My mother had a Minox but it was mainly me that used it. I must fish out the negs one of these days.

Dermot said that the photo had been inspired by one taken by a lady who was currently not well, so it was nice to see her inspiration get some recognition in the circumstances.

Winner in the Individual Category

The winner in the individual category was Vivion Mulcahy, a Northsider currently resident in Luxembourg which is where the winning photo was taken.

As Vivion is currently in Luxembourg his prize was accepted by his friend and photo-colleague, Barry Crowley from the Howth Club.

From the contented look on Barry's face you'd think it was him what took it.

The photo is a night shot of the River Alzette as it flows through the old low city (“Grund”) of Luxembourg.

It is a very crafted shot and worth your while to study it closely. I have seen other shots of this scene but not as subtle as this one.

The entire Grund is a UNESCO Heritage Site and so is protected from indiscriminate development. It is a warren of steep and narrow cobbled streets and includes a number of small restaurants and bars. In days gone by the lepers of Luxembourg were segregated in the Grund. Thankfully leprosy is no longer endemic in Luxembourg.

The best way to get there is via a lift which descends from the upper city (“Ville haute”) through hundreds of feet of solid rock and from which you emerge into a rock tunnel lined with artworks. From there it is a short walk to where the photo was taken.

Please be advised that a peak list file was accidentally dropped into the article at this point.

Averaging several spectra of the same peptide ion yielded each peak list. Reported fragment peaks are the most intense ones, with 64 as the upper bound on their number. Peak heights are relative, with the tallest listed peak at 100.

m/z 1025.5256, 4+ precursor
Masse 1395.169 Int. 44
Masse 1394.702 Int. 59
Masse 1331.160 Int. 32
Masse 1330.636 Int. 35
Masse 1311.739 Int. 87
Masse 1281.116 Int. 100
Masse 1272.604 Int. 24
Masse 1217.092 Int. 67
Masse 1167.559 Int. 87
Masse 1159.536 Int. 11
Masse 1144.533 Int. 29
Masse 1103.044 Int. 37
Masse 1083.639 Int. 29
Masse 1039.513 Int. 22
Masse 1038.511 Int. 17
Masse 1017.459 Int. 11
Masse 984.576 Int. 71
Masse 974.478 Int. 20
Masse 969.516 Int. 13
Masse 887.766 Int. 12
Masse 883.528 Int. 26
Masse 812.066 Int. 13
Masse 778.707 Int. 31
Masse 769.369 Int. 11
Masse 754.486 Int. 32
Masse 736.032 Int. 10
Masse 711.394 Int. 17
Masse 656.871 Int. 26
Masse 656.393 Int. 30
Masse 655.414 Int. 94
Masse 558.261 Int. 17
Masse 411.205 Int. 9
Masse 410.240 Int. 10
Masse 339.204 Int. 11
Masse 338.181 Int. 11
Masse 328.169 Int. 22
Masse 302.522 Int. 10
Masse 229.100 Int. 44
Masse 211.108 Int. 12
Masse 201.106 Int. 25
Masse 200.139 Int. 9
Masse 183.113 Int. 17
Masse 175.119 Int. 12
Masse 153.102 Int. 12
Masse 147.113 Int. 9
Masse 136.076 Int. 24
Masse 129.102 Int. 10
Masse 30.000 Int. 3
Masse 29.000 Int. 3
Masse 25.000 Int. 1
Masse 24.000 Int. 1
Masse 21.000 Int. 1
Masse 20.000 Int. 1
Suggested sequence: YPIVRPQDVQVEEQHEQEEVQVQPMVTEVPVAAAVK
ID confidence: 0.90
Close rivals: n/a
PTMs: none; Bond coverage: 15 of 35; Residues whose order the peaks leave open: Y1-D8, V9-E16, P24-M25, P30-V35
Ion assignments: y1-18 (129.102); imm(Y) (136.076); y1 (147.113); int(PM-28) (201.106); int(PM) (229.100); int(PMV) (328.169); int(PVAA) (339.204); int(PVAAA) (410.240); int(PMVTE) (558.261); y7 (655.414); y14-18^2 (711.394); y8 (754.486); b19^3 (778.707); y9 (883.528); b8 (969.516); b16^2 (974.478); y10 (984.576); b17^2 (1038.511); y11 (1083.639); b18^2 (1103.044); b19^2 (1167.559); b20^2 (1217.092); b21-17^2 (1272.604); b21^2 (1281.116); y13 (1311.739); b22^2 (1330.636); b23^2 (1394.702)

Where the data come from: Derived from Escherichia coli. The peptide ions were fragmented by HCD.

The river is usually placid, but not always - as this photo of a riverside house graphically illustrates. The river's current level is some 12 feet below its flood level in 1756 (marked by the plaque at the top left of the photo). And this before climate change.

Other prizewinners

Just a quick take on a few other winning shots.

Another shot from Dermot O'Flaherty, this time a moment seized in St. Stephen's Green.

And yet another from Dermot, this time a night shot at the Spire in O'Connell St.

Michael wonders who took this one of fishermen on Howth pier.

And it's Pat Carey from the local St. Benedict's club and last year's winner. Another shot with strong people interest.

And yet another one from Pat. This time its buskers on the Clontarf prom with the two iconic chimneys in the background. The adjudicator particularly commented on this one as fulfilling both his main criteria with the people interest here being very strong. An unkind member of the audience drew attention to the smoke emanating from the chimneys.

Despite the intense individual rivalry in this competition there is a sense of club solidarity at the end of the day. Here the Sutton club pose for a family photo with their prize-winning photographer.

And I can't finish without mentioning Raheny. That club didn't get any prizes this year but I thought I'd show you Billy White's entry. Billy won the competition two years ago. I caught him sneaking out with his entry, as I did myself a few minutes later.

As the captions this year were restricted to "single word locations" I have taken the liberty of explaining the rationale behind my own entries here.